The bonuses are that you gain an extra attack and are immune to psychology (would be a bonus if you weren't already a daemon).
The rest are liabilities at times. Let's talk about the big one. The rule that says you must charge the enemy if possilbe. If there is an enemy unit within your charge move and within the charge arc, you must charge. Let's say you are borderline on your charge move. You want to go get them, but they might be out of range. If they are, you fail your charge and take it in the teeth next turn. Frenzy is a great thing here! Don't declare a charge during that part of the phase. Once charges have been declared, measure to see if any enemy are within succesful charge distance. If the are, you go get 'em. If they aren't, you are not required to charge. What a beautiful thing. This is an automatic charge and doesn't require you to declare it beforehand. With this knowledge, you'll never misjudge a charge again and end up right in front of the enemy. A major point to note, is that if multiple eligible units within charge reach, you may decide which unit to charge. You are not bound to charge the closest unit.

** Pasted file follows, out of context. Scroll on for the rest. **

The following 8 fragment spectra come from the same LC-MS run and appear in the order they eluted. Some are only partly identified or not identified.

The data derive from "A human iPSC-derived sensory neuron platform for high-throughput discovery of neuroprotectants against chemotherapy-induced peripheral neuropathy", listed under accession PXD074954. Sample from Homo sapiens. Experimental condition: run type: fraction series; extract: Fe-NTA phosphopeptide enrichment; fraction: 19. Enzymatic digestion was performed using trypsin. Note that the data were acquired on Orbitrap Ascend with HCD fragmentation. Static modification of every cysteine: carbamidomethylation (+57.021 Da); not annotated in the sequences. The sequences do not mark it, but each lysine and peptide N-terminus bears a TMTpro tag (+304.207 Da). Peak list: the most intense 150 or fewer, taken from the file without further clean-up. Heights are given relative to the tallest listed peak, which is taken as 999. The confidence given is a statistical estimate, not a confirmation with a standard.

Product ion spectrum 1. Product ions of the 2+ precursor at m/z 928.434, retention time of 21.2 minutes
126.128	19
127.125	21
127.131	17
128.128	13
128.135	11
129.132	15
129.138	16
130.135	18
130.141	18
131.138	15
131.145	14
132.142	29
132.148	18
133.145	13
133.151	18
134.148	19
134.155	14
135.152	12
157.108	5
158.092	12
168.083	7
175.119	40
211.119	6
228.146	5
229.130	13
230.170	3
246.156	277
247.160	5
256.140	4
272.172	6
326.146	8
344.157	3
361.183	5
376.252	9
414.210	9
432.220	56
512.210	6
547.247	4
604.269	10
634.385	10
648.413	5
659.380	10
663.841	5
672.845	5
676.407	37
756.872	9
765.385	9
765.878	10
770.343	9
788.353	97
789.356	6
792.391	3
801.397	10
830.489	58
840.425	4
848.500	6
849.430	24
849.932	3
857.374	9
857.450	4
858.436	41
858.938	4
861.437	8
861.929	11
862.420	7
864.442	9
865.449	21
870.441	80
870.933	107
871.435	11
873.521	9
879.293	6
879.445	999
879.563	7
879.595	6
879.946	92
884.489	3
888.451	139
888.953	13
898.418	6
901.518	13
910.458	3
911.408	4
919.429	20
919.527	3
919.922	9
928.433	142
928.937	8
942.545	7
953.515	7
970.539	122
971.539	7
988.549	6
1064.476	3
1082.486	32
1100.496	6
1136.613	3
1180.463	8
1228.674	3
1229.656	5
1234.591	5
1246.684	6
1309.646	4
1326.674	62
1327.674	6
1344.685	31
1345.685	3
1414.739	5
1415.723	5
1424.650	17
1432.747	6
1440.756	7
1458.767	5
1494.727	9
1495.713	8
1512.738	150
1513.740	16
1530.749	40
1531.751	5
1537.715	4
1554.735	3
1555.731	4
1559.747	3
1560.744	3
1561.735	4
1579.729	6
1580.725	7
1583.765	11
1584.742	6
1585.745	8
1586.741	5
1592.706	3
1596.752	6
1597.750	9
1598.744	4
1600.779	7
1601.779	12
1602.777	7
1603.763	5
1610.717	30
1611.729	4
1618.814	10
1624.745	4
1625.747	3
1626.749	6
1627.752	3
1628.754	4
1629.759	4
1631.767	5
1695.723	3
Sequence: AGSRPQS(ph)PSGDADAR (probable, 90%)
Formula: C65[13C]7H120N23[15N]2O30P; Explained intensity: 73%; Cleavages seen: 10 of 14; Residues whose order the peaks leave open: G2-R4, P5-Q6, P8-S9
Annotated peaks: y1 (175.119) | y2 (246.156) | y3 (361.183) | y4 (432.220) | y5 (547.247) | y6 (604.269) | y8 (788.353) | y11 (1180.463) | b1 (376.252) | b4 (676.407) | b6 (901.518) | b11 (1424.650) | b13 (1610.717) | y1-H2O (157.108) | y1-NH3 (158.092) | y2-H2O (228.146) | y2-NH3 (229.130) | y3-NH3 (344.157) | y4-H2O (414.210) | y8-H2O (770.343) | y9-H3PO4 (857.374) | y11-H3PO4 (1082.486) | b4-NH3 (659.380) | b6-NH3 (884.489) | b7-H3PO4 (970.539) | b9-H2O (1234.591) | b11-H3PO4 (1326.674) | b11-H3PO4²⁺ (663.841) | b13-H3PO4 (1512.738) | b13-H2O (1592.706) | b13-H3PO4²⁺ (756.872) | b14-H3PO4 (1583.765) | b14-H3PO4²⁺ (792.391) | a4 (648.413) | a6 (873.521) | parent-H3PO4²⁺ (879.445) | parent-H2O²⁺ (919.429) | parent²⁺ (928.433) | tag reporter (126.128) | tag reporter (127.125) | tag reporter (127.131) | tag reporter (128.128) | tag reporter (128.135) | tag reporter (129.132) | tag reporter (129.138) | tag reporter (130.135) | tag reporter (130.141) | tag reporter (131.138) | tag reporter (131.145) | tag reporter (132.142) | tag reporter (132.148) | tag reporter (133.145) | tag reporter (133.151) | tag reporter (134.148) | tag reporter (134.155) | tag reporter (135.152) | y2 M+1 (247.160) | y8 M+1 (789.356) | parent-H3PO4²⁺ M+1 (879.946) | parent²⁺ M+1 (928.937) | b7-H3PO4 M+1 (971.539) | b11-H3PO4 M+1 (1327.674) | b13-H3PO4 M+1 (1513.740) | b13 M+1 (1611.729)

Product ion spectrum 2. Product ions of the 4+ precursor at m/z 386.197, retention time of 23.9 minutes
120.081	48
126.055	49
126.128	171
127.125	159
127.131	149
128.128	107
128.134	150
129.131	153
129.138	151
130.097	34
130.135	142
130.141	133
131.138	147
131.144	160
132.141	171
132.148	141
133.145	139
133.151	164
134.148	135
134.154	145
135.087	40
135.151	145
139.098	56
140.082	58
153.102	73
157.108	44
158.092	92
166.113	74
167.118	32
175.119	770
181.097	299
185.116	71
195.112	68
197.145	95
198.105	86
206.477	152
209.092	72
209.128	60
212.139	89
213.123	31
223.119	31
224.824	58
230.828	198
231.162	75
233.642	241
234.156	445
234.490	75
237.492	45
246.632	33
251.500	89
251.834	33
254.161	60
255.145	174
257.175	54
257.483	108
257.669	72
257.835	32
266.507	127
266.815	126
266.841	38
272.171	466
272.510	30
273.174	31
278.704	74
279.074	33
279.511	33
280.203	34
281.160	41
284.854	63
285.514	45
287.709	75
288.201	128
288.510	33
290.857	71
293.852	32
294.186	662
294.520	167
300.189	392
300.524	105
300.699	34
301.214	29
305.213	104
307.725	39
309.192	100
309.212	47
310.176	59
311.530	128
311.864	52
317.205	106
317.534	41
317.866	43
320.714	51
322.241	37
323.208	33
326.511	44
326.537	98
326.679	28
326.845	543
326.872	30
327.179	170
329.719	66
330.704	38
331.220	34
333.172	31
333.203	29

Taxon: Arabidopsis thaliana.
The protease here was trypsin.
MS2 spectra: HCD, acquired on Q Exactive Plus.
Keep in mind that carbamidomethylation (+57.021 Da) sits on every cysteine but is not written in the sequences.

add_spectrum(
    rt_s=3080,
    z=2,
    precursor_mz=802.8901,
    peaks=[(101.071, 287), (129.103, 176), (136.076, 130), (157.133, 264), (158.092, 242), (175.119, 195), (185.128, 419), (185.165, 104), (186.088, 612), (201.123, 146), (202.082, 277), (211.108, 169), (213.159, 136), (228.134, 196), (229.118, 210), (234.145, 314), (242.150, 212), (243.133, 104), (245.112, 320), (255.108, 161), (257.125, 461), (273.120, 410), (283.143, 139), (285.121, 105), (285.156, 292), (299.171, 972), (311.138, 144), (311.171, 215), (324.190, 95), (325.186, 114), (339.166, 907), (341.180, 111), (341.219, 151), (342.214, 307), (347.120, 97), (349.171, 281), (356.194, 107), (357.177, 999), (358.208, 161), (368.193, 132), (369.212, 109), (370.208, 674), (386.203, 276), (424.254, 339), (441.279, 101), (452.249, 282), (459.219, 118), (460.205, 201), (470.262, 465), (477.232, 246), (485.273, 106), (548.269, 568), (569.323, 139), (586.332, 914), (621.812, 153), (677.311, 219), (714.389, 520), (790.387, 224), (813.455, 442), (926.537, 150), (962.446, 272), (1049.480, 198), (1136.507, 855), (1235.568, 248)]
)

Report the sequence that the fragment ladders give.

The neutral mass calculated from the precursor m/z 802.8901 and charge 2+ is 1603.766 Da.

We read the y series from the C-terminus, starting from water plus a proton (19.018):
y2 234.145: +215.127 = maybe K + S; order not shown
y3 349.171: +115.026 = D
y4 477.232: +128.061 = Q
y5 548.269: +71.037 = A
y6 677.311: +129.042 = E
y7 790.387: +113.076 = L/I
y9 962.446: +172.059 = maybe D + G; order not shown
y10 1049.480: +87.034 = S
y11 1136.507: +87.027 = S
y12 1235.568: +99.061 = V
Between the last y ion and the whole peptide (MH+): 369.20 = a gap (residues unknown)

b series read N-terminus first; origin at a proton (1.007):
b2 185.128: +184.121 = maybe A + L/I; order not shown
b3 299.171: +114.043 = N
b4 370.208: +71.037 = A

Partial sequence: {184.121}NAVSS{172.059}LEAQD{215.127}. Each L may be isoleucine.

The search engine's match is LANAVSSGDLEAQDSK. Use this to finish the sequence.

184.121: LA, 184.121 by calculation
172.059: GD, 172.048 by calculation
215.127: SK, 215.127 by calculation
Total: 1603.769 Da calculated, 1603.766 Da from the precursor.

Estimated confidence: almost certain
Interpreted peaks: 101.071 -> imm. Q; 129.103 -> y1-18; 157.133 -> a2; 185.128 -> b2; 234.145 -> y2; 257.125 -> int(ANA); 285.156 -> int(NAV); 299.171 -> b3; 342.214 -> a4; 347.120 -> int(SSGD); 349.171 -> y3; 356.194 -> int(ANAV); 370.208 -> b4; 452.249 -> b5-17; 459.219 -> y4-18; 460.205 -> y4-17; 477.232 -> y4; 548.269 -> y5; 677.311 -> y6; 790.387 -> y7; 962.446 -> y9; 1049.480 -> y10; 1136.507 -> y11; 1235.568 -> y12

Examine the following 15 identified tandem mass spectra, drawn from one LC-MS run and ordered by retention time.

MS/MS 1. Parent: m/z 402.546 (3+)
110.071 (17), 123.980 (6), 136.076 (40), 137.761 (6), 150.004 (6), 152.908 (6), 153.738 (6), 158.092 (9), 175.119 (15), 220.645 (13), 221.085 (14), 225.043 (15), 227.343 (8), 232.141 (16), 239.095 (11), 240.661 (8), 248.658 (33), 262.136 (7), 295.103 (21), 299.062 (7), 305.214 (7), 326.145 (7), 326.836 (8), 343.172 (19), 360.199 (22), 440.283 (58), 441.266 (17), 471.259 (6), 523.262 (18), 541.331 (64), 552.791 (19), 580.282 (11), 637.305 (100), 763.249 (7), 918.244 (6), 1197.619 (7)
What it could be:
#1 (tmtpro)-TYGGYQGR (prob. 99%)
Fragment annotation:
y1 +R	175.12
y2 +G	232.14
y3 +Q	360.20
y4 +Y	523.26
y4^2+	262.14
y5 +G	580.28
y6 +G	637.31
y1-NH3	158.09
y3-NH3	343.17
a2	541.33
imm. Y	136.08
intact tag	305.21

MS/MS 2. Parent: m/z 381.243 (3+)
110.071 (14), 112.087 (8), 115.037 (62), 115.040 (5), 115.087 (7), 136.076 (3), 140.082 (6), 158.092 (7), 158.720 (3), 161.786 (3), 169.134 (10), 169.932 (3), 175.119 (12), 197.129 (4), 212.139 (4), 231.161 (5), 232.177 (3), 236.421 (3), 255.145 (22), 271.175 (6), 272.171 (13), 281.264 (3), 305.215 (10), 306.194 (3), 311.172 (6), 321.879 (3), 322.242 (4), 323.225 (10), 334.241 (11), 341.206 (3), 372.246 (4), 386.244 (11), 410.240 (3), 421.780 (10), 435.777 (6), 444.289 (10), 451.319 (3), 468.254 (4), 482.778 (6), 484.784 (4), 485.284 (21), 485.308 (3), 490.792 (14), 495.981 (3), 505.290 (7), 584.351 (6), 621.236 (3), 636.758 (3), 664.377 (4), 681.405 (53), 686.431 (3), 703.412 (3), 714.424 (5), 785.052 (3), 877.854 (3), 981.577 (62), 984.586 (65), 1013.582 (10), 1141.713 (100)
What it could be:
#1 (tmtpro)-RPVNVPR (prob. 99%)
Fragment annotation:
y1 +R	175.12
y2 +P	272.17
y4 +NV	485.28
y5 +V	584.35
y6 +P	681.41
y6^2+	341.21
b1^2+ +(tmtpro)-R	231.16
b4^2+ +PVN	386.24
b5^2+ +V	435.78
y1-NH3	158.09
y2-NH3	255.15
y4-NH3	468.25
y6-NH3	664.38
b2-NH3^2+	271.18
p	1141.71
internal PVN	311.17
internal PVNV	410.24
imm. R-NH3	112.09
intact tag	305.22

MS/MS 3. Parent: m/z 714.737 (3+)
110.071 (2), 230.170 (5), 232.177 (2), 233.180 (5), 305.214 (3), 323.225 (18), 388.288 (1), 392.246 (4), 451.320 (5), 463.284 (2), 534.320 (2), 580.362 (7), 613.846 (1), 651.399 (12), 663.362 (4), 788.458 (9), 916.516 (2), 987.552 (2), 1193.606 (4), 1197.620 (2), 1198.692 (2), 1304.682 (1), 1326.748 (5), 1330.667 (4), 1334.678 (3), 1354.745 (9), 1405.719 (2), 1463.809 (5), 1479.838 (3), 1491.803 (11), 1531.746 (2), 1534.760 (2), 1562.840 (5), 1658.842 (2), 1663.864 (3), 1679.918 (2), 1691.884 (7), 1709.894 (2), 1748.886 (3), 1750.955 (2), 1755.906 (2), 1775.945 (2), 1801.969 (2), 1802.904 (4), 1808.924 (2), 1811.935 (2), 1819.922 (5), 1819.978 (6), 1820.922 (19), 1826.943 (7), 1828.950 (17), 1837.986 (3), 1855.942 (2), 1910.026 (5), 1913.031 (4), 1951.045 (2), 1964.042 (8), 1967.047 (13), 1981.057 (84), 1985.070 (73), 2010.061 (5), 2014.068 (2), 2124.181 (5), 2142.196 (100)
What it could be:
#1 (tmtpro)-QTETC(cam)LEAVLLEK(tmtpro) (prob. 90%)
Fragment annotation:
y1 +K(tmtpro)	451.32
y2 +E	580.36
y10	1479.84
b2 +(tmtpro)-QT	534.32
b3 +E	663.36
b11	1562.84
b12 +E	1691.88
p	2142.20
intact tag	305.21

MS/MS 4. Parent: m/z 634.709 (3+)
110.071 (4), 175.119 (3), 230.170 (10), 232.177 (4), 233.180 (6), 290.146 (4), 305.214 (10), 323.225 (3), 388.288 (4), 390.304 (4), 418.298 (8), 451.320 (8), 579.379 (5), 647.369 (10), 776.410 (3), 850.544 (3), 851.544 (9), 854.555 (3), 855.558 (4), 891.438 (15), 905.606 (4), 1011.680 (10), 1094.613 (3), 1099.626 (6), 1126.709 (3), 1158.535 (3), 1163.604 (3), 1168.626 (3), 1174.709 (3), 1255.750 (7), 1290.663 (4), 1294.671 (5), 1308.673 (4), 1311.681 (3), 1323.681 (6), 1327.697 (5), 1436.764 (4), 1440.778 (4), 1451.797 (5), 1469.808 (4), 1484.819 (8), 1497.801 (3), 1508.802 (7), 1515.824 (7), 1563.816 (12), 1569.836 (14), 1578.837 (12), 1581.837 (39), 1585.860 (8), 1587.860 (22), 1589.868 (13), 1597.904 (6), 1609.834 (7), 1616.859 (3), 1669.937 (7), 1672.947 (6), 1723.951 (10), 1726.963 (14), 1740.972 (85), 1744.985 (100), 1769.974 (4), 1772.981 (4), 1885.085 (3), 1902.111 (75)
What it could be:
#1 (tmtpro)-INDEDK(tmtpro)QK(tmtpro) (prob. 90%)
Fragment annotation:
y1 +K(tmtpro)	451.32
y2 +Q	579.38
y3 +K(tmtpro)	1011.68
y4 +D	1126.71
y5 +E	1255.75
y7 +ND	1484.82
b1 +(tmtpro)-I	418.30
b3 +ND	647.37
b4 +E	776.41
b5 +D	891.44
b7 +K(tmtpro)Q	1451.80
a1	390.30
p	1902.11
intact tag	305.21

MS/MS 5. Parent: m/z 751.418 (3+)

Now for the liabilities. I am so sick and tired of people bashing on Khorne becuase "they suck, anyone would just bait them and lead them around the battlefield". Well if you let them, maybe they will. You may see some crafty generals try and get your unit to turn slightly to the side and offer its flank so it can chase down a bait unit. Then you get smacked.(Had it happen to me ) Whaddya do? Khorne is all about the offense. Be offensive about it! Flesh Hounds are a must IMO. These crazy mutts love nothing better than to chow down on a bait unit or two. Keep them at your sides rather than ranging ahead of the main army on their own. Besides guarding your flanks and making bait units run for their lives, they are also good bait units themselves. Flesh Hounds as bait? You bet. A unit of 5 will run you 80 points and believe me, in a Khorne list, that is a bargain. Often you are faced with an enemy who has a big hammer unit (knights of some flavor usually). I will run a unit of 5 hounds in front of my main block of 'letters. Run them 6-7" in front of that block. Because of their speed they can often threaten to get the charge on even cavelry. Without the charge, the enemy won't be able to use such bonuses as their lances. Faced with a charge or be charged situation, they will often charge, hoping to overrun into your block behind and keep you from having a chance at charging them and tying up their unit (Hounds with their high WS and daemonic save have lasted suprisingly long against terrible odds for me). If you've spaced them out an ideal 7" then you give yourself the best chance of a big fat prize landing in front of you if they fail to roll well on their overrun. If they do charge and break through and hit your block, that's OK. It's now your turn. You should be keeping another unit next to you as a supporting unit and this is where you bring the hurt. Hit their flank, take their ranks, then take their skulls. Let's see the setup below. H= Flesh Hound B= Bloodletters, S= support unit, E= enemy unit.